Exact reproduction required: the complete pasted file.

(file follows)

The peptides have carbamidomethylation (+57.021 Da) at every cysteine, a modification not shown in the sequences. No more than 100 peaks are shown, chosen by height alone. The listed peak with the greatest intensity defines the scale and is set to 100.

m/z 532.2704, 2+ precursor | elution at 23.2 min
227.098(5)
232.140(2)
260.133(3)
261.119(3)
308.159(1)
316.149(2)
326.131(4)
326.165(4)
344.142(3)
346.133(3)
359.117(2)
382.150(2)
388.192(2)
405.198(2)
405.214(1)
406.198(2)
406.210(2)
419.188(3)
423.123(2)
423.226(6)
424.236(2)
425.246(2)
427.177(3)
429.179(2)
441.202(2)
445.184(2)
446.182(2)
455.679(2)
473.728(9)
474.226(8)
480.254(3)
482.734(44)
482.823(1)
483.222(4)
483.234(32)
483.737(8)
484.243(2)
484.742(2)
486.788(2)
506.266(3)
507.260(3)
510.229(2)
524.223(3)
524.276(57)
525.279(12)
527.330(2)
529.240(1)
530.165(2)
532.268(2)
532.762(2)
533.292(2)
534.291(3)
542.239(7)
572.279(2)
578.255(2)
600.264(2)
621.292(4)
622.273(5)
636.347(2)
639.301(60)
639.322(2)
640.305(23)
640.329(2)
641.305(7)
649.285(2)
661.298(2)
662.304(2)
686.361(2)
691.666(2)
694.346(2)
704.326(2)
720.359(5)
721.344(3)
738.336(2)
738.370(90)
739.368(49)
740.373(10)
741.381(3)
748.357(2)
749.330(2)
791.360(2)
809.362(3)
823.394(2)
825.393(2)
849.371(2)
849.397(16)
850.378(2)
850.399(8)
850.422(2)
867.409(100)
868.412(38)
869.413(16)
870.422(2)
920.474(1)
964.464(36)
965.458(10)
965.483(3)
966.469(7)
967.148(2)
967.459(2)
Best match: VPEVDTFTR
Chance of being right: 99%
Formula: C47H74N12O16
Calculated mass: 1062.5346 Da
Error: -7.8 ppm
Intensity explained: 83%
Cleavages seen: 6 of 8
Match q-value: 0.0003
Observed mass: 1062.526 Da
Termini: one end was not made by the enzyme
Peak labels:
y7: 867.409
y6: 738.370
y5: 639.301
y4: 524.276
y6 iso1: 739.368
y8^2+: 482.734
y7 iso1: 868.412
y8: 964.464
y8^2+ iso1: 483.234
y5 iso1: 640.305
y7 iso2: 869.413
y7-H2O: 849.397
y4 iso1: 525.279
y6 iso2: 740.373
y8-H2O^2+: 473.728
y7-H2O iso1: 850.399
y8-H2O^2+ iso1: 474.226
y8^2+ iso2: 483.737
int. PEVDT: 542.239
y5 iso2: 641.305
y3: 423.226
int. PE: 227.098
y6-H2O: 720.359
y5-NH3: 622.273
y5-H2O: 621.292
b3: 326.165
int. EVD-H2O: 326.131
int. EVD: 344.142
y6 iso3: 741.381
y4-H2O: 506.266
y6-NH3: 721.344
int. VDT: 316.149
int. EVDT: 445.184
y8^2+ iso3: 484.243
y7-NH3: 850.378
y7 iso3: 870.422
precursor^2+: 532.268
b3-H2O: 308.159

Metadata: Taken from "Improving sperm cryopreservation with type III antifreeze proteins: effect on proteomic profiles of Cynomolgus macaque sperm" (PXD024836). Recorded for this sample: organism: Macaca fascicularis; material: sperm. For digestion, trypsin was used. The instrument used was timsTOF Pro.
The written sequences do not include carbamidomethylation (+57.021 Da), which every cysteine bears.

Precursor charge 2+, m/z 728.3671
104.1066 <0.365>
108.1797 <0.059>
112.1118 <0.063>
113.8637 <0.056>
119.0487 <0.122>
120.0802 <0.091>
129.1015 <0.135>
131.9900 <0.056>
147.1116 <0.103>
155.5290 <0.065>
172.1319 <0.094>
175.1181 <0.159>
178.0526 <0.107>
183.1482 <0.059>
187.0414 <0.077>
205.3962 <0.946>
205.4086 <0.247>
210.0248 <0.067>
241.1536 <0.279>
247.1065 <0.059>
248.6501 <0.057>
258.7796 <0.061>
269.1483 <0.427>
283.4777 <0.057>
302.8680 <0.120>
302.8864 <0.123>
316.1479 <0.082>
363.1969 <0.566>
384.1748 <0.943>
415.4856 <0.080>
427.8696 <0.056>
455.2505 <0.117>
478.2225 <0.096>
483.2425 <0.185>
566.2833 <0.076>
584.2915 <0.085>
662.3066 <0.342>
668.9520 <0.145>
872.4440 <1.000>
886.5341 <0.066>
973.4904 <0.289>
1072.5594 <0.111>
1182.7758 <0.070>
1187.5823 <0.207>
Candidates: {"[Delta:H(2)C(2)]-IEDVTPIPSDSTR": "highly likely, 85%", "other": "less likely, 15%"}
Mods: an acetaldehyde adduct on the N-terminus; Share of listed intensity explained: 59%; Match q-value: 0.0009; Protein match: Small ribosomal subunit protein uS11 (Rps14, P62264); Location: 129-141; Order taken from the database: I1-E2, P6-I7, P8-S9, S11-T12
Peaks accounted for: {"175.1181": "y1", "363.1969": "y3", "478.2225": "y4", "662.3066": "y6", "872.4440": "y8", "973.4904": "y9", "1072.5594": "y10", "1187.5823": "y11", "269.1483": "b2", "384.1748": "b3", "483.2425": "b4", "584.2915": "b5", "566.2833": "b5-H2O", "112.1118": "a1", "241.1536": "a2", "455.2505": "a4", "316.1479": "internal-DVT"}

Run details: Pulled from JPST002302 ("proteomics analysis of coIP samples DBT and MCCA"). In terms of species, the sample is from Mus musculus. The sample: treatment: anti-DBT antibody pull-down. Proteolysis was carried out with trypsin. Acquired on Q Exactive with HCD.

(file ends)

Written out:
The peptides have carbamidomethylation (+57.021 Da) at every cysteine, a modification not shown in the sequences. No more than 100 peaks are shown, chosen by height alone. The listed peak with the greatest intensity defines the scale and is set to 100.

m/z 532.2704, 2+ precursor | elution at 23.2 min
227.098(5)
232.140(2)
260.133(3)
261.119(3)
308.159(1)
316.149(2)
326.131(4)
326.165(4)
344.142(3)
346.133(3)
359.117(2)
382.150(2)
388.192(2)
405.198(2)
405.214(1)
406.198(2)
406.210(2)
419.188(3)
423.123(2)
423.226(6)
424.236(2)
425.246(2)
427.177(3)
429.179(2)
441.202(2)
445.184(2)
446.182(2)
455.679(2)
473.728(9)
474.226(8)
480.254(3)
482.734(44)
482.823(1)
483.222(4)
483.234(32)
483.737(8)
484.243(2)
484.742(2)
486.788(2)
506.266(3)
507.260(3)
510.229(2)
524.223(3)
524.276(57)
525.279(12)
527.330(2)
529.240(1)
530.165(2)
532.268(2)
532.762(2)
533.292(2)
534.291(3)
542.239(7)
572.279(2)
578.255(2)
600.264(2)
621.292(4)
622.273(5)
636.347(2)
639.301(60)
639.322(2)
640.305(23)
640.329(2)
641.305(7)
649.285(2)
661.298(2)
662.304(2)
686.361(2)
691.666(2)
694.346(2)
704.326(2)
720.359(5)
721.344(3)
738.336(2)
738.370(90)
739.368(49)
740.373(10)
741.381(3)
748.357(2)
749.330(2)
791.360(2)
809.362(3)
823.394(2)
825.393(2)
849.371(2)
849.397(16)
850.378(2)
850.399(8)
850.422(2)
867.409(100)
868.412(38)
869.413(16)
870.422(2)
920.474(1)
964.464(36)
965.458(10)
965.483(3)
966.469(7)
967.148(2)
967.459(2)
Best match: VPEVDTFTR
Chance of being right: 99%
Formula: C47H74N12O16
Calculated mass: 1062.5346 Da
Error: -7.8 ppm
Intensity explained: 83%
Cleavages seen: 6 of 8
Match q-value: 0.0003
Observed mass: 1062.526 Da
Termini: one end was not made by the enzyme
Peak labels:
y7: 867.409
y6: 738.370
y5: 639.301
y4: 524.276
y6 iso1: 739.368
y8^2+: 482.734
y7 iso1: 868.412
y8: 964.464
y8^2+ iso1: 483.234
y5 iso1: 640.305
y7 iso2: 869.413
y7-H2O: 849.397
y4 iso1: 525.279
y6 iso2: 740.373
y8-H2O^2+: 473.728
y7-H2O iso1: 850.399
y8-H2O^2+ iso1: 474.226
y8^2+ iso2: 483.737
int. PEVDT: 542.239
y5 iso2: 641.305
y3: 423.226
int. PE: 227.098
y6-H2O: 720.359
y5-NH3: 622.273
y5-H2O: 621.292
b3: 326.165
int. EVD-H2O: 326.131
int. EVD: 344.142
y6 iso3: 741.381
y4-H2O: 506.266
y6-NH3: 721.344
int. VDT: 316.149
int. EVDT: 445.184
y8^2+ iso3: 484.243
y7-NH3: 850.378
y7 iso3: 870.422
precursor^2+: 532.268
b3-H2O: 308.159

Metadata: Taken from "Improving sperm cryopreservation with type III antifreeze proteins: effect on proteomic profiles of Cynomolgus macaque sperm" (PXD024836). Recorded for this sample: organism: Macaca fascicularis; material: sperm. For digestion, trypsin was used. The instrument used was timsTOF Pro.
The written sequences do not include carbamidomethylation (+57.021 Da), which every cysteine bears.

Precursor charge 2+, m/z 728.3671
104.1066 <0.365>
108.1797 <0.059>
112.1118 <0.063>
113.8637 <0.056>
119.0487 <0.122>
120.0802 <0.091>
129.1015 <0.135>
131.9900 <0.056>
147.1116 <0.103>
155.5290 <0.065>
172.1319 <0.094>
175.1181 <0.159>
178.0526 <0.107>
183.1482 <0.059>
187.0414 <0.077>
205.3962 <0.946>
205.4086 <0.247>
210.0248 <0.067>
241.1536 <0.279>
247.1065 <0.059>
248.6501 <0.057>
258.7796 <0.061>
269.1483 <0.427>
283.4777 <0.057>
302.8680 <0.120>
302.8864 <0.123>
316.1479 <0.082>
363.1969 <0.566>
384.1748 <0.943>
415.4856 <0.080>
427.8696 <0.056>
455.2505 <0.117>
478.2225 <0.096>
483.2425 <0.185>
566.2833 <0.076>
584.2915 <0.085>
662.3066 <0.342>
668.9520 <0.145>
872.4440 <1.000>
886.5341 <0.066>
973.4904 <0.289>
1072.5594 <0.111>
1182.7758 <0.070>
1187.5823 <0.207>
Candidates: {"[Delta:H(2)C(2)]-IEDVTPIPSDSTR": "highly likely, 85%", "other": "less likely, 15%"}
Mods: an acetaldehyde adduct on the N-terminus; Share of listed intensity explained: 59%; Match q-value: 0.0009; Protein match: Small ribosomal subunit protein uS11 (Rps14, P62264); Location: 129-141; Order taken from the database: I1-E2, P6-I7, P8-S9, S11-T12
Peaks accounted for: {"175.1181": "y1", "363.1969": "y3", "478.2225": "y4", "662.3066": "y6", "872.4440": "y8", "973.4904": "y9", "1072.5594": "y10", "1187.5823": "y11", "269.1483": "b2", "384.1748": "b3", "483.2425": "b4", "584.2915": "b5", "566.2833": "b5-H2O", "112.1118": "a1", "241.1536": "a2", "455.2505": "a4", "316.1479": "internal-DVT"}

Run details: Pulled from JPST002302 ("proteomics analysis of coIP samples DBT and MCCA"). In terms of species, the sample is from Mus musculus. The sample: treatment: anti-DBT antibody pull-down. Proteolysis was carried out with trypsin. Acquired on Q Exactive with HCD.